Don't know the batteries talked about but just buy an inverter that will power your fridge. To produce 1500W for a full day will take ~36 average car batteries.

Mike.
I know, but I won't need 1500W all day, may not need it ever, but I'd rather have it and not need it than need it and not have it, especially when the cost difference vs 1000W was only like \$30 for me

Mike.

#### Nigel Goodwin

##### Super Moderator
7 people in this house, we gotta eat, they're gonna get opened a lot.

Why is that a "problem?" The batteries are extremely well designed with their own BMS's. They should balance themselves and keep themselves safe.
As long as you only use ONE of them - that's fine - using multiple ones will completely mess up their BMS's. I presume you're aware that the BMS isn't a charge controller?, so you need to build a suitable charge controller as well.

#### HR19

##### New Member
As long as you only use ONE of them - that's fine - using multiple ones will completely mess up their BMS's. I presume you're aware that the BMS isn't a charge controller?, so you need to build a suitable charge controller as well.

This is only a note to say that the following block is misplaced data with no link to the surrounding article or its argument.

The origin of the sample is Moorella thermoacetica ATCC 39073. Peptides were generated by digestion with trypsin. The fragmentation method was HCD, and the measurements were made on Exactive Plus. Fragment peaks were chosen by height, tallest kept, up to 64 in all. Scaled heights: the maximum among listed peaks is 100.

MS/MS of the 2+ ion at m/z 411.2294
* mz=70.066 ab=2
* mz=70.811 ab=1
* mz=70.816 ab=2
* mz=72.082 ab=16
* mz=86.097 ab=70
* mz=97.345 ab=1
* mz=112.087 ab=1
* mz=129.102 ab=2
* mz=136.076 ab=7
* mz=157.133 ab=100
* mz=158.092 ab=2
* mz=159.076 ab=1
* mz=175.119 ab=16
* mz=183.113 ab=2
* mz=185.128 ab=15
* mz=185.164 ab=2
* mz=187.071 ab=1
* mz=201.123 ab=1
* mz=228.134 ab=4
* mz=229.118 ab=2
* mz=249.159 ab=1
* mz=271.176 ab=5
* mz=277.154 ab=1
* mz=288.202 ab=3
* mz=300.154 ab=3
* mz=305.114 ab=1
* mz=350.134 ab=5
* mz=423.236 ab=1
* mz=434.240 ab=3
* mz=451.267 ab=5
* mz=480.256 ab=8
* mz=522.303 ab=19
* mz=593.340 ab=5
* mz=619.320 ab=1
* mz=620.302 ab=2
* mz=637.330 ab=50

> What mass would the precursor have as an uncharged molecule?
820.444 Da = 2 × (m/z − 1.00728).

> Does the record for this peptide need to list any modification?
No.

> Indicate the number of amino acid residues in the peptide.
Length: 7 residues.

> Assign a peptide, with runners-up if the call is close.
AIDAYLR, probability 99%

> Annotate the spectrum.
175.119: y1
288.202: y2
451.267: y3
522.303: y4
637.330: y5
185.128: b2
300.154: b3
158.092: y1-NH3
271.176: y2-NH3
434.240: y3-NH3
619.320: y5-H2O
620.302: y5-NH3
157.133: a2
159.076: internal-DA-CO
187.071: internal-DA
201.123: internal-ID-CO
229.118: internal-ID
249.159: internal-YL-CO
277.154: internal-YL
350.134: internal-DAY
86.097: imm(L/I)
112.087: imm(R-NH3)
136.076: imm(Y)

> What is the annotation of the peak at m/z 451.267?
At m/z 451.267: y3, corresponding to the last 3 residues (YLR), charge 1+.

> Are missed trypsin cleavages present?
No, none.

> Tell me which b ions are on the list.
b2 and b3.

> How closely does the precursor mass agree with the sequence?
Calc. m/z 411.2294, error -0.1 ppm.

The batteries have direct leads that bypass the controllers. I am using them in parallel or series (depending on the application) for discharge only, then charging them via Milwaukee brand chargers.

Edit: so far, no issues.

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#### Nigel Goodwin

##### Super Moderator
The batteries have direct leads that bypass the controllers. I am using them in parallel or series (depending on the application) for discharge only, then charging them via Milwaukee brand chargers.

Edit: so far, no issues.
That sounds remarkably complicated

#### HR19

##### New Member
That sounds remarkably complicated
I have little adapters that I bought off Amazon. I slide the batteries in when I want to use them and when I'm done I pull them out and I slip them on a charger.

Edit: there's a few distinct advantages to this. one is that this allows me to have relatively few batteries but switch them between multiple projects so I can spend money on having higher quality battery packs instead of having more, and a dramatically increases the net portability quick is what I'm really looking for. I don't have to run extension cords all over the house from a noisy generator, instead I can take the power right where I need it. Also I can have power extremely quickly with much less setup than a generator.